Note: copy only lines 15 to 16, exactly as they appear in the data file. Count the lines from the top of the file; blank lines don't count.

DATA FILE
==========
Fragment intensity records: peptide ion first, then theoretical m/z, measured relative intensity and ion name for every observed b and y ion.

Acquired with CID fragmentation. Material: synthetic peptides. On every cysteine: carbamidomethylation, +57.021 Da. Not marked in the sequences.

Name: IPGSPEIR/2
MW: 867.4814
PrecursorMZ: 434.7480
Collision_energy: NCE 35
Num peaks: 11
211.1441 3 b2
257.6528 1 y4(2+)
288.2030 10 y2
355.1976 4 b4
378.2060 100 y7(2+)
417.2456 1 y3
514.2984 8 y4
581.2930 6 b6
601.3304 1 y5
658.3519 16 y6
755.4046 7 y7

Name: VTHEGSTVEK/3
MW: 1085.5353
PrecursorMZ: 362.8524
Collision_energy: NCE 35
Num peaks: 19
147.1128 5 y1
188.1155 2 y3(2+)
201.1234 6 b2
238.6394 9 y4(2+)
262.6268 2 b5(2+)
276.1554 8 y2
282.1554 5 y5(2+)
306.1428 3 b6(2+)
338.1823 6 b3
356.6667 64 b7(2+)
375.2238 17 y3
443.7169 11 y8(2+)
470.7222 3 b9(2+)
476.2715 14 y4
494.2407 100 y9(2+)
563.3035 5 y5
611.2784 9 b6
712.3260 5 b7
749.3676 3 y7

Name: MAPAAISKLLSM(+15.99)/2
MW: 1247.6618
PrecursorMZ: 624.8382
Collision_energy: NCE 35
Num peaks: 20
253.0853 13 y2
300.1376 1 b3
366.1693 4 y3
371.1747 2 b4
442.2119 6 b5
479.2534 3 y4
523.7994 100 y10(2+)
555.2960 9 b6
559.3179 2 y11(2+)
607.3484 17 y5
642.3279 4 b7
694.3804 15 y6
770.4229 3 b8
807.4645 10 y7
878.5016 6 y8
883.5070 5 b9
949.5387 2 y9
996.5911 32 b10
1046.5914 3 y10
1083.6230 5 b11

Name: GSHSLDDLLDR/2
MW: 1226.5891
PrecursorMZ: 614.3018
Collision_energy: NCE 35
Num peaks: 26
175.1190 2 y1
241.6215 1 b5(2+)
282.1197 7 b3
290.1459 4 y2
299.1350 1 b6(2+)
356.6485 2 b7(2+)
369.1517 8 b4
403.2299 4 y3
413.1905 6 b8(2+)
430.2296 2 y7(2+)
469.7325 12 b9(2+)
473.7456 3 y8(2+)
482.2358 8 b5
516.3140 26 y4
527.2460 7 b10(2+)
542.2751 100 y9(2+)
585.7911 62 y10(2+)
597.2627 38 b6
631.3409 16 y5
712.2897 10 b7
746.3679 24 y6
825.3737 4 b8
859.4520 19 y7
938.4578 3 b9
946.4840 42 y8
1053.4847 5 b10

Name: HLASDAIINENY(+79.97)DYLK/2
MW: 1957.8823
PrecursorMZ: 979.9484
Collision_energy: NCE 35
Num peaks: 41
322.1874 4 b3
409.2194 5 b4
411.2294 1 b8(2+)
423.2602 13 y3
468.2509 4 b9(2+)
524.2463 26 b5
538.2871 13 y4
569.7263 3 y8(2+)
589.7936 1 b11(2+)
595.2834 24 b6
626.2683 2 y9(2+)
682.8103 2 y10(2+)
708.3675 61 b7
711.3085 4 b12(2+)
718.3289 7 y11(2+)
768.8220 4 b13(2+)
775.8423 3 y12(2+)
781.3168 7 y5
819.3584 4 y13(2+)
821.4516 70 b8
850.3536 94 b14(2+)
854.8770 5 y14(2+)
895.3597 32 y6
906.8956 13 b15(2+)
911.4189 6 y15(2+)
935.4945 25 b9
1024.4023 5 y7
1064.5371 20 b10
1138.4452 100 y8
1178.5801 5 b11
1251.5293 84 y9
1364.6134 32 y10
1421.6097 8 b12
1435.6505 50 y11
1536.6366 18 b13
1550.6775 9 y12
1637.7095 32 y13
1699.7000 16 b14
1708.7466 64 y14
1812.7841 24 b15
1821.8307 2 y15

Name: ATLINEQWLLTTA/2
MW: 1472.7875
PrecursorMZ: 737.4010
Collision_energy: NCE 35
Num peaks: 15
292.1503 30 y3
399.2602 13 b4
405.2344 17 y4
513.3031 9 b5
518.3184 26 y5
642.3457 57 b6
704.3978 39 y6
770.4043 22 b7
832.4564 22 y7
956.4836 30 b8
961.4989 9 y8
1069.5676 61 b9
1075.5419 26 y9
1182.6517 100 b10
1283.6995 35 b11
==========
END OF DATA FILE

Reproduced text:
581.2930 6 b6
601.3304 1 y5